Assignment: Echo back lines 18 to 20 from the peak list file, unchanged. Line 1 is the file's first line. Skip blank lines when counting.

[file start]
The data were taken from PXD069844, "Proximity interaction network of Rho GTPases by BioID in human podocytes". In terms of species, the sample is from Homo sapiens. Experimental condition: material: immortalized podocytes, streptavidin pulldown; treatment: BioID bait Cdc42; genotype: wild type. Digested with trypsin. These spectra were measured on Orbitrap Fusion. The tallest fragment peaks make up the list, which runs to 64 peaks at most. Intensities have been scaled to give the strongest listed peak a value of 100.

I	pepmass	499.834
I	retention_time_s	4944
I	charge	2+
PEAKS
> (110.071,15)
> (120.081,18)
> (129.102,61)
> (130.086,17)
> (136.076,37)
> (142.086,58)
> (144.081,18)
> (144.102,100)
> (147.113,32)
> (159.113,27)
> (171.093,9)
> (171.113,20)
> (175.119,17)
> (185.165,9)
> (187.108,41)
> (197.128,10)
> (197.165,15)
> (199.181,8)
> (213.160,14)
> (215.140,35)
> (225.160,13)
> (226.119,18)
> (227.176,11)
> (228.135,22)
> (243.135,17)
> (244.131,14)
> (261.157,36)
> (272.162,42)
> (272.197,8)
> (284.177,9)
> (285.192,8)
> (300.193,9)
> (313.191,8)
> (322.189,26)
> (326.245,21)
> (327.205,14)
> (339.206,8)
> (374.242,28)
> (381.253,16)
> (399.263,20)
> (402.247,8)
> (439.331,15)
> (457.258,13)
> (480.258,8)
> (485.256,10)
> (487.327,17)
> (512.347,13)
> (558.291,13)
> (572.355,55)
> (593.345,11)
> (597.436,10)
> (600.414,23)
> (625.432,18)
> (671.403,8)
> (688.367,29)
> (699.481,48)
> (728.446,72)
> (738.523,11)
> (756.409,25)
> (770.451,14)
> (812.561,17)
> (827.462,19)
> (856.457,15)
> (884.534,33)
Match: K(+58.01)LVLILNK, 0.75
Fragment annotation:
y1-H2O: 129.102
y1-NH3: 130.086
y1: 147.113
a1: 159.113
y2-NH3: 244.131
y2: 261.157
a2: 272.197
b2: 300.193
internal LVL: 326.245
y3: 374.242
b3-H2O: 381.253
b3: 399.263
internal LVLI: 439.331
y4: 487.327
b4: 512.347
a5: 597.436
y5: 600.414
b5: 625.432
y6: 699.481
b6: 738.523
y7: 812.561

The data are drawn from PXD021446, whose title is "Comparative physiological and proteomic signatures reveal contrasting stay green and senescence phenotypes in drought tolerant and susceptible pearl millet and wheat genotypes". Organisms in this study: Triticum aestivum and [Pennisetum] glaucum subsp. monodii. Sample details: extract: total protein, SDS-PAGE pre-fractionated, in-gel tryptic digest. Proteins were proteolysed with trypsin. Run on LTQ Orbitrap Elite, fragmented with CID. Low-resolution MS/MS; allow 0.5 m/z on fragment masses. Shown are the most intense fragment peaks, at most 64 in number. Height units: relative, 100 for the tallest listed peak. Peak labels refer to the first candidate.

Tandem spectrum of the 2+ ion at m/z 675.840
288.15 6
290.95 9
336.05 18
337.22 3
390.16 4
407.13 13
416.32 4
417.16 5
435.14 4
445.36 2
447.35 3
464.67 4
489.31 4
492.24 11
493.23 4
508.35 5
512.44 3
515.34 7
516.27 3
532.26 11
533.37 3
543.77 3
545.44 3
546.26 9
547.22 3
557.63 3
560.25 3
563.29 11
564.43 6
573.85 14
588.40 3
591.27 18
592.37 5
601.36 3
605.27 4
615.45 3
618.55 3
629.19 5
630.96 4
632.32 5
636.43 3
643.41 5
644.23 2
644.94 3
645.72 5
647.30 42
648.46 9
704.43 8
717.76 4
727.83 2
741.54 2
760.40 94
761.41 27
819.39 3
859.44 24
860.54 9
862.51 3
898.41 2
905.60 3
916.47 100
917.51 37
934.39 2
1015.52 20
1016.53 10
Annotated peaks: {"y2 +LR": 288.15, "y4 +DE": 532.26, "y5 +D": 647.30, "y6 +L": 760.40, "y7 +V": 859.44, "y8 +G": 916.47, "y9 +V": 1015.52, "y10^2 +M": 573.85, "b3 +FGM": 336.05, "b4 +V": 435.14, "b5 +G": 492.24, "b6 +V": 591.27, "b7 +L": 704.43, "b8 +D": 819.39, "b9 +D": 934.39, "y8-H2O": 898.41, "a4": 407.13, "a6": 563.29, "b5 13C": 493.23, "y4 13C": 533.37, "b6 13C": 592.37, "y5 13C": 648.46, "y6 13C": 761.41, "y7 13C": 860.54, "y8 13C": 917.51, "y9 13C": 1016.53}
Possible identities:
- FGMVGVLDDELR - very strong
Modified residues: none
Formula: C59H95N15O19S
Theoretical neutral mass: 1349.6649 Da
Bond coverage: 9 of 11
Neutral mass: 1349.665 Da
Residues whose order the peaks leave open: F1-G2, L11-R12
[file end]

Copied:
> (175.119,17)
> (185.165,9)
> (187.108,41)